Britain faces a ‘perilous’ divide in social care spending, with England lagging far behind Scotland, a think-tank warns.
North of the border £445 is spent per head each year – compared with just £310 per head south of it, according to figures from the Health Foundation.
That is a difference of 43 per cent. Wales spends 33 per cent more per head than England.
Pensioners in Scotland benefit from free personal care, while in England people must fund their own care down to their last £23,250 – including the value of their home – wiping out inheritances.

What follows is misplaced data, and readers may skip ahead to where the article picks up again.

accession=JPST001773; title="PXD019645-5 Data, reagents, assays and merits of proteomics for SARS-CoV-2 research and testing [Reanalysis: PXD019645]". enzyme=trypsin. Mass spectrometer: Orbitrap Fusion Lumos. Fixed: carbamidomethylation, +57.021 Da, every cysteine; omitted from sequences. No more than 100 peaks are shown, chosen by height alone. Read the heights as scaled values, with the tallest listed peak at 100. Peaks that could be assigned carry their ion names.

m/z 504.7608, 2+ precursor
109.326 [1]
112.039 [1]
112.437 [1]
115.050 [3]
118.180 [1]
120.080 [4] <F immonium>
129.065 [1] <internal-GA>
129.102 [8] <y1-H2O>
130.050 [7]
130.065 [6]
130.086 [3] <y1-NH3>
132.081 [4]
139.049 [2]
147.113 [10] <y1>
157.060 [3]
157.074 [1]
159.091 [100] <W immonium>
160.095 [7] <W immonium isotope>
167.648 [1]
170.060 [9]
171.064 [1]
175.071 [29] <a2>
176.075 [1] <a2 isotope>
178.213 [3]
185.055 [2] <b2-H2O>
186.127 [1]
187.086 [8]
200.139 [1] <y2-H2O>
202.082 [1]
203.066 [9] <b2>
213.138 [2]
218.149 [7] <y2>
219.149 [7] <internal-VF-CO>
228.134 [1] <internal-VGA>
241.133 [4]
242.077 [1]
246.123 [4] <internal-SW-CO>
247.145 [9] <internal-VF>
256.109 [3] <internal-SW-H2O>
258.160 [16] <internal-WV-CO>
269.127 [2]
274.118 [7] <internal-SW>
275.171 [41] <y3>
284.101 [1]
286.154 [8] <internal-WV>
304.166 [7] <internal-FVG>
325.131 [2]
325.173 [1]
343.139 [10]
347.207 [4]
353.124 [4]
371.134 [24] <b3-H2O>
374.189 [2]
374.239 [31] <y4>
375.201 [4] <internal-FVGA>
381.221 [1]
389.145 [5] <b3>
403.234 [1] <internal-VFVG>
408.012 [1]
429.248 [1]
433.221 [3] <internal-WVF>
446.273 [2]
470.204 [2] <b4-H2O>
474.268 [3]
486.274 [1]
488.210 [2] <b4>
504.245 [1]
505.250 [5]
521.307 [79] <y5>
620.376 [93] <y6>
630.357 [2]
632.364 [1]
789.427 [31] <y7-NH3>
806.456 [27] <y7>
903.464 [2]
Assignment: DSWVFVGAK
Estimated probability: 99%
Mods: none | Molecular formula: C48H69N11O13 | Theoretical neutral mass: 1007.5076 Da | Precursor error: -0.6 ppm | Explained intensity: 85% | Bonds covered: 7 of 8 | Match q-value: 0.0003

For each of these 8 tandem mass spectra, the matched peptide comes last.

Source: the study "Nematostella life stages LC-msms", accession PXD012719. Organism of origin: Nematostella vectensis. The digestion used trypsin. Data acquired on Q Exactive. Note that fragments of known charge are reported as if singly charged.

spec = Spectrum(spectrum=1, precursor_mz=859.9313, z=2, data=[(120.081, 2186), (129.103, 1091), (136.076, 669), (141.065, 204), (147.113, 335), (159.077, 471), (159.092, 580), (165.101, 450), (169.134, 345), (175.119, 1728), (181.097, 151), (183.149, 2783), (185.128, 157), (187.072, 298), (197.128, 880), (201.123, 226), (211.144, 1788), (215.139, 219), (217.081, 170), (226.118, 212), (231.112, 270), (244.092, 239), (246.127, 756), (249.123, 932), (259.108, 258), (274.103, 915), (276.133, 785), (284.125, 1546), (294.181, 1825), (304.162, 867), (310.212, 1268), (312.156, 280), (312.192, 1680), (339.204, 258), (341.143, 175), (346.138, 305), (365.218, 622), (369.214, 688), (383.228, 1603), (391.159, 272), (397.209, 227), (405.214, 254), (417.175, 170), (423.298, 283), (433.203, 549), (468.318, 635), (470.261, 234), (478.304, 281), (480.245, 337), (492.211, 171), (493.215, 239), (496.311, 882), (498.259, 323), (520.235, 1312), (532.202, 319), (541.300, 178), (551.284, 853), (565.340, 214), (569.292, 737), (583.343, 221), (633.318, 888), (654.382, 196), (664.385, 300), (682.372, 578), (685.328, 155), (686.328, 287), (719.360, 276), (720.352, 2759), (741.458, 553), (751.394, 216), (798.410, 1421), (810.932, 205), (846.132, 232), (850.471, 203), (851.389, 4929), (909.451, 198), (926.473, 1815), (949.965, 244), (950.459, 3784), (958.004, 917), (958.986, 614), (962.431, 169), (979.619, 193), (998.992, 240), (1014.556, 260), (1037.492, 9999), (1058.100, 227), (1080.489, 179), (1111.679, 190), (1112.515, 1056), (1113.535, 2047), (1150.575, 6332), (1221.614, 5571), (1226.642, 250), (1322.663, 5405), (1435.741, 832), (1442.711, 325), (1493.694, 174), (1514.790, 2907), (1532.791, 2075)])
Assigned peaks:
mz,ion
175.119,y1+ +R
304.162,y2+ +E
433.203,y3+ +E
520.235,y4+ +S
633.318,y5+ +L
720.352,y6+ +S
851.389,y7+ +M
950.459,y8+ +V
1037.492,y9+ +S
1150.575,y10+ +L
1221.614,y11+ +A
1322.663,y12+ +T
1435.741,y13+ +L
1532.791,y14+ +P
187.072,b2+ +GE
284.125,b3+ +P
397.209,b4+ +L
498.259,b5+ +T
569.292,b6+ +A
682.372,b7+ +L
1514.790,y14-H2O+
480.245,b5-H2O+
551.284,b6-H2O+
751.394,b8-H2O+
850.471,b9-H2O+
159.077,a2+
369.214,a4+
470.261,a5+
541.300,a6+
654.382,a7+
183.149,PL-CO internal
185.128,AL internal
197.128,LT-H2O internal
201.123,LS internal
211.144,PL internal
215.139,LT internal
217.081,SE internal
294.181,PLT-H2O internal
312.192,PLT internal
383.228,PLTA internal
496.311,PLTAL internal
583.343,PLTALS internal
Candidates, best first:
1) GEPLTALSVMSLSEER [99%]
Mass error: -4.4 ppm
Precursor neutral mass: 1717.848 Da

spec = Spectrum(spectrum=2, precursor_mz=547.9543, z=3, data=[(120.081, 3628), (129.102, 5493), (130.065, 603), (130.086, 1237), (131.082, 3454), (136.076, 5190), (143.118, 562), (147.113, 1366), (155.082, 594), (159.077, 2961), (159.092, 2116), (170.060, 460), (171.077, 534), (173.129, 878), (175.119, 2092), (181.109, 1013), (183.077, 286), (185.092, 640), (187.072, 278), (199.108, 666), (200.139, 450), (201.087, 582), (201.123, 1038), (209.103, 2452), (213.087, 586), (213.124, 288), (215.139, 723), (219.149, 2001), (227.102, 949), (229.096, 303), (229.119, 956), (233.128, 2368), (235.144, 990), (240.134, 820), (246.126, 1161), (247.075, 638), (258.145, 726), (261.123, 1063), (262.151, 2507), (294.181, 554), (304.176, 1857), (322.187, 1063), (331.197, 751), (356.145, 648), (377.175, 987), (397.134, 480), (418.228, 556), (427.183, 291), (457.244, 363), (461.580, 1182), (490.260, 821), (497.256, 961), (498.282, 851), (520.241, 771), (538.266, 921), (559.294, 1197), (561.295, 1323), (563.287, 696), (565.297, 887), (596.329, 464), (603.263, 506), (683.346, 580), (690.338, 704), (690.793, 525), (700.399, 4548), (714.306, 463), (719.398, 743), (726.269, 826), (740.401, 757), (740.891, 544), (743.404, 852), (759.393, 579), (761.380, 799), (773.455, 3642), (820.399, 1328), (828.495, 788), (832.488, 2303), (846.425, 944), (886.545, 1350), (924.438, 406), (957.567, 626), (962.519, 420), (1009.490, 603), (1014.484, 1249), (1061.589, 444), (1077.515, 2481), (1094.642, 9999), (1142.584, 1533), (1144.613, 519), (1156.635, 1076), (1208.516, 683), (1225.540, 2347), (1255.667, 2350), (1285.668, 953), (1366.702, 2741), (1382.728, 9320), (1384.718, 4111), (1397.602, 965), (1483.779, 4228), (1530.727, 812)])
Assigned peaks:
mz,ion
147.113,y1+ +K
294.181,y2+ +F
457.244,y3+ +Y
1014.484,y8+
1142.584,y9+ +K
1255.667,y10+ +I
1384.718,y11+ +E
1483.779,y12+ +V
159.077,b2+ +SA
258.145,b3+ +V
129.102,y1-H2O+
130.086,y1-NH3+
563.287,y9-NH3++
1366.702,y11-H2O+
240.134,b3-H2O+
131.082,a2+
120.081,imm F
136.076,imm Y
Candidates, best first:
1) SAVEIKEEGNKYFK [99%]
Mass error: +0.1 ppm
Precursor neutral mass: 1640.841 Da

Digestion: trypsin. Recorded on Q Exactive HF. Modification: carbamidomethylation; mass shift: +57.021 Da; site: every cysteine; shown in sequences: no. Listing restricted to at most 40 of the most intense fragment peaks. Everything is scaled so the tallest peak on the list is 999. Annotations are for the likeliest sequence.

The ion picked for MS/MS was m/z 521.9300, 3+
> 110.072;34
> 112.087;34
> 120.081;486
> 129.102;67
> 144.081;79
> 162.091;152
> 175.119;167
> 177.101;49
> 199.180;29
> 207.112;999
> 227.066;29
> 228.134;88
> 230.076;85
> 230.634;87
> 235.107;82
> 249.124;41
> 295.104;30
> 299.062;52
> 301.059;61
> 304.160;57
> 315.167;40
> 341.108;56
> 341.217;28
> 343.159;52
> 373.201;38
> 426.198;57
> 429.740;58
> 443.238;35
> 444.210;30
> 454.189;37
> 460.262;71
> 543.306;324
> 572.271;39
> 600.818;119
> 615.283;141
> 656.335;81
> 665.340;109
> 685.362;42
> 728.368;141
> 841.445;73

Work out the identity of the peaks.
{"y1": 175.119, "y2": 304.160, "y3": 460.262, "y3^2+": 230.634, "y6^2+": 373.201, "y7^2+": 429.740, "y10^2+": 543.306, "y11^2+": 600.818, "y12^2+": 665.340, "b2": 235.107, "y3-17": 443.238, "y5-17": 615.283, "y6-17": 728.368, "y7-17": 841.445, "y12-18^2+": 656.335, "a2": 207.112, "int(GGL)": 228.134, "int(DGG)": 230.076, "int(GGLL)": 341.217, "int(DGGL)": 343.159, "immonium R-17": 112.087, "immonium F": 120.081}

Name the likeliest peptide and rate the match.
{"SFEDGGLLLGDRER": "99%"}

Ministers at Westminster have been promising a green paper on social care reform – but Brexit paralysis has delayed it.
The Health Foundation, an independent charity, said the disparity between Scotland and England had got worse and predicted a £4.4billion funding gap in England by 2023/24.
The charity’s Anita Charlesworth said social care was a victim of the ‘political impasse’.
‘If reform remains unaddressed, social care’s inadequacies will continue to undermine the NHS,’ she said.